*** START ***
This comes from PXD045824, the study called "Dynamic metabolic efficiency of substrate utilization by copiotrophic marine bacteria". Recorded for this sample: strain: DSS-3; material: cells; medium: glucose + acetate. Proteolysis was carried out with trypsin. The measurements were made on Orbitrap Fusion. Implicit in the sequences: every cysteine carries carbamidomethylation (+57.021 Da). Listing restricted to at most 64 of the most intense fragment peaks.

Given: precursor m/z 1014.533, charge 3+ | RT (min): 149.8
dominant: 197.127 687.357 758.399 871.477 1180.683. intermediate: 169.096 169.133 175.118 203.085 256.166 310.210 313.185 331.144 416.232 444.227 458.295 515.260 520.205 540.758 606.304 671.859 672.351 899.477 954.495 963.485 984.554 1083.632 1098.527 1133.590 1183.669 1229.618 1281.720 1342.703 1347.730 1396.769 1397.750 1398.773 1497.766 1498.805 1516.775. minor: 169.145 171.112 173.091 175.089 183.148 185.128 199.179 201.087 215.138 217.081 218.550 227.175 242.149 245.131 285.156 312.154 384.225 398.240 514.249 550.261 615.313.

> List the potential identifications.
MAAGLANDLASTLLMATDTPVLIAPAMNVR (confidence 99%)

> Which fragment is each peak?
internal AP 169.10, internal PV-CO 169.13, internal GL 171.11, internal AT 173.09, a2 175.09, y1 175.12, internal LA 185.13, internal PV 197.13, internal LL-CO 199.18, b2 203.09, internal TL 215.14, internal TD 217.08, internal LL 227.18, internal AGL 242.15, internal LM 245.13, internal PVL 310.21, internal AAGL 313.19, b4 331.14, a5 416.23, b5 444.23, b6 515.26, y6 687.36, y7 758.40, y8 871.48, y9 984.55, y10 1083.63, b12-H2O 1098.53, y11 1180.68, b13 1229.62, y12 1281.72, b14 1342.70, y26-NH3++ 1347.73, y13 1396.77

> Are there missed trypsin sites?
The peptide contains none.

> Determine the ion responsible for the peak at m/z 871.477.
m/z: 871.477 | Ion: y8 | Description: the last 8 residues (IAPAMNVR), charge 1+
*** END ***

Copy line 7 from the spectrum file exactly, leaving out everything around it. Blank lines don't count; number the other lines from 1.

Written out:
internal AP 169.10, internal PV-CO 169.13, internal GL 171.11, internal AT 173.09, a2 175.09, y1 175.12, internal LA 185.13, internal PV 197.13, internal LL-CO 199.18, b2 203.09, internal TL 215.14, internal TD 217.08, internal LL 227.18, internal AGL 242.15, internal LM 245.13, internal PVL 310.21, internal AAGL 313.19, b4 331.14, a5 416.23, b5 444.23, b6 515.26, y6 687.36, y7 758.40, y8 871.48, y9 984.55, y10 1083.63, b12-H2O 1098.53, y11 1180.68, b13 1229.62, y12 1281.72, b14 1342.70, y26-NH3++ 1347.73, y13 1396.77